On you Friday, expect the area of diffluence to reach Ventura metros to the Santa Clarita Valley.  This should happen by early Friday morning right around sunrise and increase over the morning toward the Santa Clarita Valley zones as the north to south orientated lift-zone sags southward with the center of the low.  Activities such as boating, fishing, swimming, or surfing must be halted during this period anywhere near the Ventura County Coast as lightning will be striking out there then so be advised.  The same will be the timing for the San Luis Obispo and Santa Barbara County zones, later Friday morning into the evening.  This article will serve the wording in your area as an ‘alert’ word, but if I need to add anything one will go out for you.

As the day moves along through mid-morning, the secondary spiral arm-band of Pacific Storm DICK will bring thunderstorm activity from the Big Bear/Landers convergence zone, north-northwest directly into Barstow, which would affect areas around Lucerne Valley as well.  This will be a line of training thunderstorms.  Training thunderstorms are storms that hit one after the other and they will do so in this fashion and in those zones most of Friday.  As the outflow from those kicks east during the afternoon, we will see thunderstorms popping up along Highway 62 in the metro zones of the Morongo Basin as well as the Twentynine Palms Marine Base.  We could get a pop-up thunderstorm in Wrightwood or very near it at this time as well.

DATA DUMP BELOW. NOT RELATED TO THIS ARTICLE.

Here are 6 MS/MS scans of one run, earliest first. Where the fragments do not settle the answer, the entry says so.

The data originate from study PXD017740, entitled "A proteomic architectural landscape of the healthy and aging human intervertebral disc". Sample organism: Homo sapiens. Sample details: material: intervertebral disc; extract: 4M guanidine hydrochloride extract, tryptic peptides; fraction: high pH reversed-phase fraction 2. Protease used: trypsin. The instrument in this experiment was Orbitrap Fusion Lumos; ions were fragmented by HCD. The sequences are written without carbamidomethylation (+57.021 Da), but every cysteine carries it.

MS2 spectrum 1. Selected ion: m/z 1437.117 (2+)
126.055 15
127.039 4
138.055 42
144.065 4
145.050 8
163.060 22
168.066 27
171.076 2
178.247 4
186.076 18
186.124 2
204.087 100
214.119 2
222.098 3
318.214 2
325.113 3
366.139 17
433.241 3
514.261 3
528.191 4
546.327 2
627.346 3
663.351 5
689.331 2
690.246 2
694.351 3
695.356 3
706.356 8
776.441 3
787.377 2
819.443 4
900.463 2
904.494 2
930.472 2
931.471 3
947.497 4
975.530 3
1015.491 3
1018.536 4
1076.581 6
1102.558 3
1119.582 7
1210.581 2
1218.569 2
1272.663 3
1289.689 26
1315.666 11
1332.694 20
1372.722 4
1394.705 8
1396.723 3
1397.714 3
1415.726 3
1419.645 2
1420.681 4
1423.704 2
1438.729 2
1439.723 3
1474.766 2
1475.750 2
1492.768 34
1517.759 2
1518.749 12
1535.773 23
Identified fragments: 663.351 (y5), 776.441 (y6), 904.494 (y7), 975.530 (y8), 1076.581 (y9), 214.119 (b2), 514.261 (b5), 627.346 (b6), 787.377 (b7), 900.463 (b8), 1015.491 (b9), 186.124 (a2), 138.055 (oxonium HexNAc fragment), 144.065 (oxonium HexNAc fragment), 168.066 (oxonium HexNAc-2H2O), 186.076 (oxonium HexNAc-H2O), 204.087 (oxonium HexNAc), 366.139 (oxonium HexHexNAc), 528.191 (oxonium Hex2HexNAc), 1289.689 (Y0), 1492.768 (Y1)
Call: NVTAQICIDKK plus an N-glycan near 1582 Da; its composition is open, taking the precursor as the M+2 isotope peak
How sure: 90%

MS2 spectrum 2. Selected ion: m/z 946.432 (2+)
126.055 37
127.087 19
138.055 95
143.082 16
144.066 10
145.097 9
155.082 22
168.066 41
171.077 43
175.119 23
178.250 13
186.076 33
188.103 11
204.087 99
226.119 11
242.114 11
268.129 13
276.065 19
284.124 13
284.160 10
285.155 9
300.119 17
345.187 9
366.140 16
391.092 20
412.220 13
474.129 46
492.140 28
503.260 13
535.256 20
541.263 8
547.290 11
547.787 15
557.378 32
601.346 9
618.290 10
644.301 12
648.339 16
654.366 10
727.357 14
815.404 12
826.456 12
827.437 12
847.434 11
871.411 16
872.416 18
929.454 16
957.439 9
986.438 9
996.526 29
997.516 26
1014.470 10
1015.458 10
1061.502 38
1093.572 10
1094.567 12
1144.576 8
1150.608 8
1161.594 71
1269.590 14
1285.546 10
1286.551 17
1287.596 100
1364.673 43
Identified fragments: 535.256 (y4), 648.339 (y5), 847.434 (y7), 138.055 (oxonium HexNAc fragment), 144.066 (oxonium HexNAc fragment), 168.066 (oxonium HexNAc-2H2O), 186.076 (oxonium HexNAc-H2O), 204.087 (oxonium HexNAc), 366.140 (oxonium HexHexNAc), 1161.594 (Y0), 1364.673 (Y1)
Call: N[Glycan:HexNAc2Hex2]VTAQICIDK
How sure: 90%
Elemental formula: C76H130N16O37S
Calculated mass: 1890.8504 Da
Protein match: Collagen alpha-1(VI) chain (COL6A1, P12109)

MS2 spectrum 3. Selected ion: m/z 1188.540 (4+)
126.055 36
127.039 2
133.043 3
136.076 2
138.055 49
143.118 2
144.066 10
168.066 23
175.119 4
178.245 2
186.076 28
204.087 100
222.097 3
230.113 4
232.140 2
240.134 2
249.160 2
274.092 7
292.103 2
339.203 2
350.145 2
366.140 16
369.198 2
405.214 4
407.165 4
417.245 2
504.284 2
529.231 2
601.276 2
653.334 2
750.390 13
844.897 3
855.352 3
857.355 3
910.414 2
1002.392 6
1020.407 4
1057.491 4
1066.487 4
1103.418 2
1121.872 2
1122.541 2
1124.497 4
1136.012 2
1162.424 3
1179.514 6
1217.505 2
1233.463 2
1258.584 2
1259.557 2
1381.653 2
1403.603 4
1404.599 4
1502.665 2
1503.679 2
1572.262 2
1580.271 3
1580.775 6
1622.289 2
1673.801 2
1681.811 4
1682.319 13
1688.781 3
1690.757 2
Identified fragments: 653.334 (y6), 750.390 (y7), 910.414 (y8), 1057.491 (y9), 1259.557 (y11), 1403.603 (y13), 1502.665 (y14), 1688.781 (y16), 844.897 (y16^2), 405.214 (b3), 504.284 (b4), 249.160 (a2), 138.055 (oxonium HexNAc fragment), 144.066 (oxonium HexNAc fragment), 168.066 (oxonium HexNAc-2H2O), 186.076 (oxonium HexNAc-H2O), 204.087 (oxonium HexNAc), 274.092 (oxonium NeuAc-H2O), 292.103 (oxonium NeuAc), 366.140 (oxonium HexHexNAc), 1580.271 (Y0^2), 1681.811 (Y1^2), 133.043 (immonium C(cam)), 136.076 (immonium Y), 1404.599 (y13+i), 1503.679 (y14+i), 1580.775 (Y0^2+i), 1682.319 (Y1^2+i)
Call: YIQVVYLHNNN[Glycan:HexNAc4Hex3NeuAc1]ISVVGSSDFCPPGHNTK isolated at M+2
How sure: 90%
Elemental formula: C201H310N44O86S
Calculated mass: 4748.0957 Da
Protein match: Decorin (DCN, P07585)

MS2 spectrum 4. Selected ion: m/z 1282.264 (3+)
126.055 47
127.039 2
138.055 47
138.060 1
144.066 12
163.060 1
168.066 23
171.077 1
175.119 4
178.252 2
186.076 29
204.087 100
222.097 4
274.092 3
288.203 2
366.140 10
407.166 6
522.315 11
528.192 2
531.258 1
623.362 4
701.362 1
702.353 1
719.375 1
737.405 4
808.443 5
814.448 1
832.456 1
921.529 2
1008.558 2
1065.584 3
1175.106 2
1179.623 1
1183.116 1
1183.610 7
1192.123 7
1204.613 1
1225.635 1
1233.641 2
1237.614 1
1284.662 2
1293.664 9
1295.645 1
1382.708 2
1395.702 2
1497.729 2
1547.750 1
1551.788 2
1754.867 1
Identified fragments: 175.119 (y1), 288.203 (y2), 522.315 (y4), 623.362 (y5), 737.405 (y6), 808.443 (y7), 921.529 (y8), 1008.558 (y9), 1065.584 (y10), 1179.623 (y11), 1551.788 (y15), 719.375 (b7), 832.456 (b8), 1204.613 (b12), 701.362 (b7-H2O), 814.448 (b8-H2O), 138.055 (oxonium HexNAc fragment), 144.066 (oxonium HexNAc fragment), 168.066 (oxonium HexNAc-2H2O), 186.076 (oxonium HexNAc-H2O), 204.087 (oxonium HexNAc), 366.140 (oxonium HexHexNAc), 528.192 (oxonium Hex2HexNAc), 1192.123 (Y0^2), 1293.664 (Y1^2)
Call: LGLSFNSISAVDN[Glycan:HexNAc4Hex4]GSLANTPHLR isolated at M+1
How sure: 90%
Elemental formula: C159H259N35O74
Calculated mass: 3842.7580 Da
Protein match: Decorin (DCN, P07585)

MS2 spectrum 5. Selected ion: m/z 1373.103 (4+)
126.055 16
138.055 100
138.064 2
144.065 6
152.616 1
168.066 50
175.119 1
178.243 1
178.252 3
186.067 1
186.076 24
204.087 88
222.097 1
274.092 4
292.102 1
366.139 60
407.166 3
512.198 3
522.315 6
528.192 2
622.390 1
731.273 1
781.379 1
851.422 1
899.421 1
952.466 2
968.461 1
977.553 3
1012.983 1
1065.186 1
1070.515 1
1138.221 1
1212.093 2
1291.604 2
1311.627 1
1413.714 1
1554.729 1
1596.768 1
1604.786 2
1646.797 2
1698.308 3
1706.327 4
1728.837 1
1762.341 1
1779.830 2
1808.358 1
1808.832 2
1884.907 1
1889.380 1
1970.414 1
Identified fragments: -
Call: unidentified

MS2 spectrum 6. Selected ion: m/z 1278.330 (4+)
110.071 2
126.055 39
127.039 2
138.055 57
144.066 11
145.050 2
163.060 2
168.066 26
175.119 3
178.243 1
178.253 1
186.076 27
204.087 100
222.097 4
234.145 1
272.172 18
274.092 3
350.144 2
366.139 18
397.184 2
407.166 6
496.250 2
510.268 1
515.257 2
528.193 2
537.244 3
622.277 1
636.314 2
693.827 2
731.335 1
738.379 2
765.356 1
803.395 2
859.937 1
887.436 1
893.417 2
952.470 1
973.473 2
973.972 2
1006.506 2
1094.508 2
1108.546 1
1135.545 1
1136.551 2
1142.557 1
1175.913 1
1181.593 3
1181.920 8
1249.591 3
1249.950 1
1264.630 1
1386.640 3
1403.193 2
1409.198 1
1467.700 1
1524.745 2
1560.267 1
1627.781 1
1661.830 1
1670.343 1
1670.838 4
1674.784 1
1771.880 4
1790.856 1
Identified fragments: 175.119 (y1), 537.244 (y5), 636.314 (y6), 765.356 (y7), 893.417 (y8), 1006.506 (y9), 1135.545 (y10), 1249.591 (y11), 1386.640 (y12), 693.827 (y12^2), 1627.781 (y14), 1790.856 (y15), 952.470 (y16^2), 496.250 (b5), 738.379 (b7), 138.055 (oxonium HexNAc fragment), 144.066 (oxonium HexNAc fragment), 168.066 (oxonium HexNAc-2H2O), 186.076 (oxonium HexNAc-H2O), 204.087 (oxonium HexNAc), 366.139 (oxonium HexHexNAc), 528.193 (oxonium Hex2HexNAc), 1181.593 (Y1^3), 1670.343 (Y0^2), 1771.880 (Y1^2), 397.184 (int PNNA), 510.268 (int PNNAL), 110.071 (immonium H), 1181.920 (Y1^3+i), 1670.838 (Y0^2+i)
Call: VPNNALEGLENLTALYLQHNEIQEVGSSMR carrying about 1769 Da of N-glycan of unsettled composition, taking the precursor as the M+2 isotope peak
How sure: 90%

There will be a dry slot between Ventura/LA and Barstow so somewhere probably along I-15 in the Victor Valley and Hesperia zones will be people wondering where this storm is when it will be nailing other areas north, east, and west of you.  Stable air advecting out of the Inland Empire at that time will keep activity isolated to nil there.

The Antelope Valley will hear the first clap of thunder (you heard a sonic-boom today at 5:19 pm) between 1 am and 4 am is what I will target.  You are on the fringe of the flood advisory zone for low/mod risk flooding.

The system moves south of the Martin Storm Diamond by Saturday and introduces the zone with strong divergence aloft in all areas, kind of acting like a monsoonal event where the elevated zones and nearby foothill/valley zones would see activity popping up on the convergence zones, including the Elsinore Convergence Zone, while areas away from those would not see much.  Saturday will be a tricky forecast, but I’ll let the wording stand and work with it on Saturday morning for the micro-climate alert discussion.  The upper low is a cutoff and has time to veer.

So, in short here is the breakdown.

Hardest hit zone:  Kern County
Safest Beach:  Northwest San Luis Obispo County
Shaft-zone:  Northwest San Luis Obispo County, San Simeon (Not much expected there)
Thunderstorms:  Anywhere within the 10 counties
The cease-fire of storm dynamics:  Monday, however on Sunday we may have isolated areas in the Riverside/San Diego/Ventura Mountains with a chance of precipitation, again.. similar to monsoon pattern leftovers …
Next system:  Monitoring around May 17th… will update accordingly.

The California Stress Model update for today is showing the system is stabilizing at the moment.  Will continue to monitor the fault stress levels in the region and update that Facebook page project accordingly.

As always, stay tuned to official updates here at Southern California Weather Force